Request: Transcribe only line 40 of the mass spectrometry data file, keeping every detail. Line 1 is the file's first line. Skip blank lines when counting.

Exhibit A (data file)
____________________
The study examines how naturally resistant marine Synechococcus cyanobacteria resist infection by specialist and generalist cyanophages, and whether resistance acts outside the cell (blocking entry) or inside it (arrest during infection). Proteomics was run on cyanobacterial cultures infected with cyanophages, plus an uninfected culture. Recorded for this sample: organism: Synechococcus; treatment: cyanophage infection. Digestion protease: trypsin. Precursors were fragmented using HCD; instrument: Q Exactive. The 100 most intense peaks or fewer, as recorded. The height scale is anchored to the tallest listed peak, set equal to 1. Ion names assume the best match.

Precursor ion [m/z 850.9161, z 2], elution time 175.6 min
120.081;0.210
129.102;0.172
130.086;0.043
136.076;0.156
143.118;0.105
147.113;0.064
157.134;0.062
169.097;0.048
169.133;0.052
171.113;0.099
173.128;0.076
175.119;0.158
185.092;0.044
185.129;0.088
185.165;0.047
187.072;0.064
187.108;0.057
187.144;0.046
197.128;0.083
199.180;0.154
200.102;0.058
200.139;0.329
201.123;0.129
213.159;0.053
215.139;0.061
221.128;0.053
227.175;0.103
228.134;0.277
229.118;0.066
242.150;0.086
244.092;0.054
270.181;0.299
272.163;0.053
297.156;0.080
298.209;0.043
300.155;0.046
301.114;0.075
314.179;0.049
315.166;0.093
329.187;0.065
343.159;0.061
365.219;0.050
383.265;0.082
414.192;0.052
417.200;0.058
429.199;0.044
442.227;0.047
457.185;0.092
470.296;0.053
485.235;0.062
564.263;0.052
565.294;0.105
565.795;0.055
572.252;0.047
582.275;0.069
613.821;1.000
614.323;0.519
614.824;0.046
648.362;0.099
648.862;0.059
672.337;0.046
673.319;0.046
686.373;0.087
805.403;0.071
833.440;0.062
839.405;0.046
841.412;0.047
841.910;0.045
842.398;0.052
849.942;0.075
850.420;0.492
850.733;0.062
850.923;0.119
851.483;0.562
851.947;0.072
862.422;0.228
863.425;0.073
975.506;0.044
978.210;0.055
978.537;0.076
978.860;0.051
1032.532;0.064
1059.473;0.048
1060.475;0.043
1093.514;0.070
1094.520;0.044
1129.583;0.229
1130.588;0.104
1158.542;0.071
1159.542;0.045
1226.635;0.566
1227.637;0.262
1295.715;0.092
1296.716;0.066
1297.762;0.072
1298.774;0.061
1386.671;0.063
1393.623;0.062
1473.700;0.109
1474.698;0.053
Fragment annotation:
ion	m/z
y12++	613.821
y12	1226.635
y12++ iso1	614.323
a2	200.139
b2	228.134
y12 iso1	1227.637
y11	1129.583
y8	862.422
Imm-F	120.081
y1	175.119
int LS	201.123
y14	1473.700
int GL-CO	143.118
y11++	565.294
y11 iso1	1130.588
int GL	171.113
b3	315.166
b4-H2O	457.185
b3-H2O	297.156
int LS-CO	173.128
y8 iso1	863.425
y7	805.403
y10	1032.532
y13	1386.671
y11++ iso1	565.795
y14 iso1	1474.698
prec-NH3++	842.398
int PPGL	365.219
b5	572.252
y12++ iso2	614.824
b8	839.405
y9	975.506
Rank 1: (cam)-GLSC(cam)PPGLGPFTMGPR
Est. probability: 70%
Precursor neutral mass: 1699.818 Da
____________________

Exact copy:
314.179;0.049